In English and American culture today it is conventional wisdom to think of ancient Greece, c. 500 B.C., as the birthplace of Western civilization and to attribute the qualities associated with the flowering of Western European culture—especially those of secular humanism—to the inheritance, more or less direct, from the great flowering of art, philosophy, and especially democracy in ancient Athens. These beliefs do not take into account, however, the inheritance of Victorian values, for it was nineteenth-century Britain that initiated the valorization of all things Hellenic (relating to ancient Greece), manifested largely in the Victorians' desire to see themselves as the resurrection of Hellenic Greece. In Victorian England one aspect of the rich and complicated culture was an enthusiastic self-identification with ancient Greece. While men of the ruling classes were steeped in the study of classical literature—and its associated values—as the basis of their education, popular notions of Hellenism, of its superiority and relevance, spread throughout the culture at large.
As many scholars of Victorian culture have argued, eras preceding the Romantic and Victorian took only an occasional interest in Greece. Instead, Europeans of the Renaissance and Enlightenment viewed themselves in a line of descent from the Roman republic, extolling its politics, philosophies, and aesthetics. In the years that bridged the late eighteenth and early nineteenth centuries, however, certain threads in European culture—particularly in Germany and England—prompted a desire to diverge from that Roman image. Where studies of ancient Greece occupied only a corner of scholarship and publication in the centuries preceding the nineteenth, by the end of that century such publications had far outstripped the focus on Rome. Hundreds of books, articles, and pamphlets celebrated ancient Greece's philosophy, literature, mythology, art, religion, and politics. New translations of all the major authors and many minor ones became available. Rome took on an image of decadence and insincerity, while Greece illustrated the first burgeoning of democracy, lyric poetry, humanism—all elements appealing to rising currents in Victorian culture.
England's enthusiasm for Hellenism had roots in eighteenth-century Germany, where scholars studied ancient Greek texts and culture in such earnest that it had a tremendous and far-reaching impact on the country's educational system, as well as on the later development of scholarship in general. By the beginning of the nineteenth century, this rather specialized interest in classical studies had a marked growth in England. One of the most important texts of the revival, K. O. Müller's History of Greek Literature, came from Germany, but in fact appeared in translation in England in 1840 even before it reached publication in Germany.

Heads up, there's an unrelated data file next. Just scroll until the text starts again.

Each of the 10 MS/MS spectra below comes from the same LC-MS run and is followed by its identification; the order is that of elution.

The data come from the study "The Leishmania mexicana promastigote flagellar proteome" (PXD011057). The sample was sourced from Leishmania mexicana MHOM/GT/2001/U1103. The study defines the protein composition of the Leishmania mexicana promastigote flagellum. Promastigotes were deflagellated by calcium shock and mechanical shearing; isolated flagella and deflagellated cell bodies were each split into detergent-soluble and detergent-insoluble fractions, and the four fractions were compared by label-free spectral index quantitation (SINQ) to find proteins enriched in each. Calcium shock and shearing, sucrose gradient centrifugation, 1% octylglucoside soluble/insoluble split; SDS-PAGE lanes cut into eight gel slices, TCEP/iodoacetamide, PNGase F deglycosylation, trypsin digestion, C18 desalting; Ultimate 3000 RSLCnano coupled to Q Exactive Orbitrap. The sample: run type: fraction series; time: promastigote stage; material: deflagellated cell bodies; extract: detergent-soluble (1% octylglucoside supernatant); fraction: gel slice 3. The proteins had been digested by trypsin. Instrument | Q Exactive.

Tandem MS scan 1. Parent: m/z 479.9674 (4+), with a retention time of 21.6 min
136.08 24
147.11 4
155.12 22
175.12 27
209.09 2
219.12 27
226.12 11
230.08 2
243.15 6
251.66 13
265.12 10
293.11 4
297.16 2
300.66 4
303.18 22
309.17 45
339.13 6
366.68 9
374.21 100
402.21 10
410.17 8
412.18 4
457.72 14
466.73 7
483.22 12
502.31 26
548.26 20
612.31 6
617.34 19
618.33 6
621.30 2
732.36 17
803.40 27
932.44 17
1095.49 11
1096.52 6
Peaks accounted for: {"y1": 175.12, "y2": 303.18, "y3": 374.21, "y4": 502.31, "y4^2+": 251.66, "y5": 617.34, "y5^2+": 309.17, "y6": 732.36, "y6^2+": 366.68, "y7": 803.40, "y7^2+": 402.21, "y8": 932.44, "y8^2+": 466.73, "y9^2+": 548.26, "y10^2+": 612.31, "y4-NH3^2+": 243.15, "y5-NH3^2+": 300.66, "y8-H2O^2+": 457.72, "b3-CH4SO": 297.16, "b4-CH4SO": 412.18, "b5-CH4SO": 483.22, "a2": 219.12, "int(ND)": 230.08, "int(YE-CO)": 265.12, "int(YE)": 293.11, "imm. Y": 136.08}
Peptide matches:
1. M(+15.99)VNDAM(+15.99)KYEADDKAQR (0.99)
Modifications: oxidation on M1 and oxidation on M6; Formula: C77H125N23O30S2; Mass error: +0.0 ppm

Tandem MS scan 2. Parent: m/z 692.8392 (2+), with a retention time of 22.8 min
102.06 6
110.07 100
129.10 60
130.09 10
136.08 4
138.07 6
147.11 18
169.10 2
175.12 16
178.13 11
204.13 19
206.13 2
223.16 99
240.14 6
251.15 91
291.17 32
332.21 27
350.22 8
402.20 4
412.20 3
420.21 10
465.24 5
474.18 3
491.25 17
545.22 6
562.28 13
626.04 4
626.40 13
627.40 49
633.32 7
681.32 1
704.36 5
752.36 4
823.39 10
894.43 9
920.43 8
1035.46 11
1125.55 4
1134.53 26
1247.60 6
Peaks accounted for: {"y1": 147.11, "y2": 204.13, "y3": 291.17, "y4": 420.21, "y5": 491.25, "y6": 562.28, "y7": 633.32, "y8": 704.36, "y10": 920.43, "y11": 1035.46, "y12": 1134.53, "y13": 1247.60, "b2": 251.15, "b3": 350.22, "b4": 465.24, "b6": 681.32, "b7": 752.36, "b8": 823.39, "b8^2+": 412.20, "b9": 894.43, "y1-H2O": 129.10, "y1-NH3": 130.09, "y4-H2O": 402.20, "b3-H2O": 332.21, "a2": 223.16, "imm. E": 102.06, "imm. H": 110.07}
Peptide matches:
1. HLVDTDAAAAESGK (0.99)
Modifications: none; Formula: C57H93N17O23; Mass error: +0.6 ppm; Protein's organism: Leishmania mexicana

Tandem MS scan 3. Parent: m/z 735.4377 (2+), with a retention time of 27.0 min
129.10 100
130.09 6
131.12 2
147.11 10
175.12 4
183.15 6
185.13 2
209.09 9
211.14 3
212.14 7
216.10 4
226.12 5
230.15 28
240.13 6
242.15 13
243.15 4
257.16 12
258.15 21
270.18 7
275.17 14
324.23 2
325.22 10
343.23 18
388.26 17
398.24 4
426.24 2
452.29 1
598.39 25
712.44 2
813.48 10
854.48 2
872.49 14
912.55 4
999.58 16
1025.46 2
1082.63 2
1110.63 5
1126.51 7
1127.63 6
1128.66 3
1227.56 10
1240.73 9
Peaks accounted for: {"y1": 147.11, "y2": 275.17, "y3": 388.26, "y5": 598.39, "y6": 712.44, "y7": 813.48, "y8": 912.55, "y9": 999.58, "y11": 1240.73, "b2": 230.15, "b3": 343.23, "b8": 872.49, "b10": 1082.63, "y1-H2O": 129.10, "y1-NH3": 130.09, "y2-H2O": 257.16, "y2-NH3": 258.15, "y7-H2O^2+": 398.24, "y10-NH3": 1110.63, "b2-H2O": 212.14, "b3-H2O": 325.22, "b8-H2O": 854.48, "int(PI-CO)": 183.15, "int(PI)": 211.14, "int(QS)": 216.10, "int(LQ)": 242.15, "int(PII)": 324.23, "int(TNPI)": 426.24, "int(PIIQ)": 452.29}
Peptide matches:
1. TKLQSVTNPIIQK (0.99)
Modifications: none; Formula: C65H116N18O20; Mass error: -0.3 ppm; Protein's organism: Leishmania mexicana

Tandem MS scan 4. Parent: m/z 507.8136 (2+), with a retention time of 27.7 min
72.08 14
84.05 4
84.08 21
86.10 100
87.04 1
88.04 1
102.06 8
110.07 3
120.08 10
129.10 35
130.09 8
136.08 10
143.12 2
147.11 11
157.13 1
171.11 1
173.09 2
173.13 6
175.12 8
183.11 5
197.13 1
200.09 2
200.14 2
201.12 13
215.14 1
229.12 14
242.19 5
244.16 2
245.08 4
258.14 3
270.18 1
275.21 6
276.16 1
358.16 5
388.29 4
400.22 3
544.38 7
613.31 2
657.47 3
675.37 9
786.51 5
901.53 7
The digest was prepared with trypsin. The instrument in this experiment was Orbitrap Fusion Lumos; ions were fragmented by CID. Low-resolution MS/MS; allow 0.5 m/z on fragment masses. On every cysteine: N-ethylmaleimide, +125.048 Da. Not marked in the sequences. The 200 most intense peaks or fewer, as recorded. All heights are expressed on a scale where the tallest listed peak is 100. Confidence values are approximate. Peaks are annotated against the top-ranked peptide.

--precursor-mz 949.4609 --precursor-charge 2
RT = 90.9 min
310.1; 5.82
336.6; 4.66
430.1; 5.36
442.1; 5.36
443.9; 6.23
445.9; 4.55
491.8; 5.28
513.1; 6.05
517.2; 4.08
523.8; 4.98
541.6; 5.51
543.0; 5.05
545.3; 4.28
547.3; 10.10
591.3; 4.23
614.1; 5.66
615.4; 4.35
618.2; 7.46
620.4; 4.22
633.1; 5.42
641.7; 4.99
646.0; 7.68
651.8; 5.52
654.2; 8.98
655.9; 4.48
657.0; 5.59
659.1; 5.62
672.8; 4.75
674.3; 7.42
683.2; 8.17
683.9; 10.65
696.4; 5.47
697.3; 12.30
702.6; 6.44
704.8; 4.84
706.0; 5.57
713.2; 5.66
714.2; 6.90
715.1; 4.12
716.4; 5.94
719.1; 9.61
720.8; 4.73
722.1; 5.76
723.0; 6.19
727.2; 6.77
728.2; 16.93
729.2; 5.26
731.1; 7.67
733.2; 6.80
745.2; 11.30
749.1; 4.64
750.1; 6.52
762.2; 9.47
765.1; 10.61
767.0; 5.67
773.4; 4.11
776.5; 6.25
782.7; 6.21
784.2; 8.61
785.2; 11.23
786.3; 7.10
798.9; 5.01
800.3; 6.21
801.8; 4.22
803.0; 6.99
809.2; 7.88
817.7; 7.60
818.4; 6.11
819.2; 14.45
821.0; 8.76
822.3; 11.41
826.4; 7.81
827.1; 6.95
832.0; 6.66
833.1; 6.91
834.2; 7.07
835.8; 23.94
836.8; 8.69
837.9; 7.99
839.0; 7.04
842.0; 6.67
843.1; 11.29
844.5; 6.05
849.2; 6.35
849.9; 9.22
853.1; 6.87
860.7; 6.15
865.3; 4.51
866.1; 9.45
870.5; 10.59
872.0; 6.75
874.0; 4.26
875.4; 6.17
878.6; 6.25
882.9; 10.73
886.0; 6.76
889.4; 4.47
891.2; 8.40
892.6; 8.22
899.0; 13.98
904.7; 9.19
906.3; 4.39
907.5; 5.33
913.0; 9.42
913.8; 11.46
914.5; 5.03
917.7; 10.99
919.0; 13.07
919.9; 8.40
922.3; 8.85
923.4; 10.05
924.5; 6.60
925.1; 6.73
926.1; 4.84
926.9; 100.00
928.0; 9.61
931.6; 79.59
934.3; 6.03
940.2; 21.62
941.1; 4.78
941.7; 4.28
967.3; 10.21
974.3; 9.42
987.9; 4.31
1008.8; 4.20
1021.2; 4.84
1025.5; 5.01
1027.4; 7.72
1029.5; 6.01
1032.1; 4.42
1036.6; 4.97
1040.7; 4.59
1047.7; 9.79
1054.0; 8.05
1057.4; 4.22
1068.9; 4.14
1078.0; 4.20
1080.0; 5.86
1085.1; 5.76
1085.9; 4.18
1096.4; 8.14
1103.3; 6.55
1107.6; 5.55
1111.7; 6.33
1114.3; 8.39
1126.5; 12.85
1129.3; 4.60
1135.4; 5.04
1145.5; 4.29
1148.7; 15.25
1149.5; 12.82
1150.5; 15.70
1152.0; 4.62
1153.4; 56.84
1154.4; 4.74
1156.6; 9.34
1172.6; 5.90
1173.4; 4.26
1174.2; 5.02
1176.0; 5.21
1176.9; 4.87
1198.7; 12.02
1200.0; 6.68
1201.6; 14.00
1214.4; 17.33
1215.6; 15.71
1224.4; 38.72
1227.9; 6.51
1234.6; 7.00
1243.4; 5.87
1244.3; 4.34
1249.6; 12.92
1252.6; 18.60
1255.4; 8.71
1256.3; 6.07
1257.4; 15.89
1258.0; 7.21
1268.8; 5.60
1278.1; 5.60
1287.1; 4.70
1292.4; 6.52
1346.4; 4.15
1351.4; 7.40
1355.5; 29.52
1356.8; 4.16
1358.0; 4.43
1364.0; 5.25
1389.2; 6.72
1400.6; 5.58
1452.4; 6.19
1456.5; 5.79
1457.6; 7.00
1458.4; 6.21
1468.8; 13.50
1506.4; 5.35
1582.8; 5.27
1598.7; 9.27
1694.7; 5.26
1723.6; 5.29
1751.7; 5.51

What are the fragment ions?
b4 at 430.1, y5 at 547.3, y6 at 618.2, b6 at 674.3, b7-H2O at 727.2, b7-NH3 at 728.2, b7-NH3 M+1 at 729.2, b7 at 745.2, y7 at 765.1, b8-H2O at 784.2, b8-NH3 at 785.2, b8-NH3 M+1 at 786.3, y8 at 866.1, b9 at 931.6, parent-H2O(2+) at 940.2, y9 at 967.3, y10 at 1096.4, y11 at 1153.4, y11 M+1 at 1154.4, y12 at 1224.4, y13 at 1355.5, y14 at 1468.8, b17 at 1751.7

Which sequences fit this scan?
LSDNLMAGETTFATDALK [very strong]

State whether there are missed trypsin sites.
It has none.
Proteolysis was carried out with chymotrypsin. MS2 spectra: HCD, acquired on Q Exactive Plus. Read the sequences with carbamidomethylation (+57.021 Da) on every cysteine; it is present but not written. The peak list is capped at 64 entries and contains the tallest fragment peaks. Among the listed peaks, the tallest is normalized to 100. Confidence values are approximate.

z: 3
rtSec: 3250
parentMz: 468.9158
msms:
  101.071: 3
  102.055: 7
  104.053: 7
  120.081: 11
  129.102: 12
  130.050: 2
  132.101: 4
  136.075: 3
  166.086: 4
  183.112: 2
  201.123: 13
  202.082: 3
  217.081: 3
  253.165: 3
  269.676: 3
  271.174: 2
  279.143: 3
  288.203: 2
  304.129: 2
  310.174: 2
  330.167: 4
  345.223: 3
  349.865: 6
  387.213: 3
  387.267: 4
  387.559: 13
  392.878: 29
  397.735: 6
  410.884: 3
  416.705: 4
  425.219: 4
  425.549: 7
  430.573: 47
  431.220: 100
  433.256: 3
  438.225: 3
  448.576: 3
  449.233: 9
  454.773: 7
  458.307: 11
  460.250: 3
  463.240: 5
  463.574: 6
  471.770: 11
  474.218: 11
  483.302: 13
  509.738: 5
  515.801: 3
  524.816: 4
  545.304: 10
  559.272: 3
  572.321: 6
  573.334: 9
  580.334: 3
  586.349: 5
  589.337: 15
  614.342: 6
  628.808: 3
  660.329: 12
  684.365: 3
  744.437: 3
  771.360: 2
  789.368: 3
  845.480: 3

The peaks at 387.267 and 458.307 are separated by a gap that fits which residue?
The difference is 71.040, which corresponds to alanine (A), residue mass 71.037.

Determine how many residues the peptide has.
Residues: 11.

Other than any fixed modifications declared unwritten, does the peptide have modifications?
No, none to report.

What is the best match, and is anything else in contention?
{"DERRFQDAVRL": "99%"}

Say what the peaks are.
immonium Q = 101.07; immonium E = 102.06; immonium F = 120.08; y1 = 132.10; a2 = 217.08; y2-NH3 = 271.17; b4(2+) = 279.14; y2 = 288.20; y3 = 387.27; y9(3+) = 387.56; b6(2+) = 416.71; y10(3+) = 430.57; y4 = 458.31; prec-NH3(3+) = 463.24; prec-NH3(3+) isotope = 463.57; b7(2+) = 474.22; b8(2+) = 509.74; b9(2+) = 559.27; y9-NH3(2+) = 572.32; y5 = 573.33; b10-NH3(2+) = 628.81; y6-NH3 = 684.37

The Victorian take on Hellenism, which both inherited and diverged from the early nineteenth-century Hellenism of the English Romantics, germinated very concretely in curricular changes at Oxford University. Long-standing language requirements for admission at both Oxford and Cambridge insured that every university educated man—as well as every man educated at schools hoping to send their students to Oxford or Cambridge—would know Latin and Greek. In the mid-nineteenth century, Oxford's curriculum changes outstripped this traditional focus on language and brought Greek history, literature, and philosophy much more pervasively into the education of all its students.
From this primary training site, the country's future leaders-in politics, letters, business, and religion-acquired a shared set of values such that even where they debated specific issues, a certain frame of reference, distilled from the prevailing interpretations of classical texts, permeated the dominant culture in all fields. As these men set the standard for their culture, the values that they embraced...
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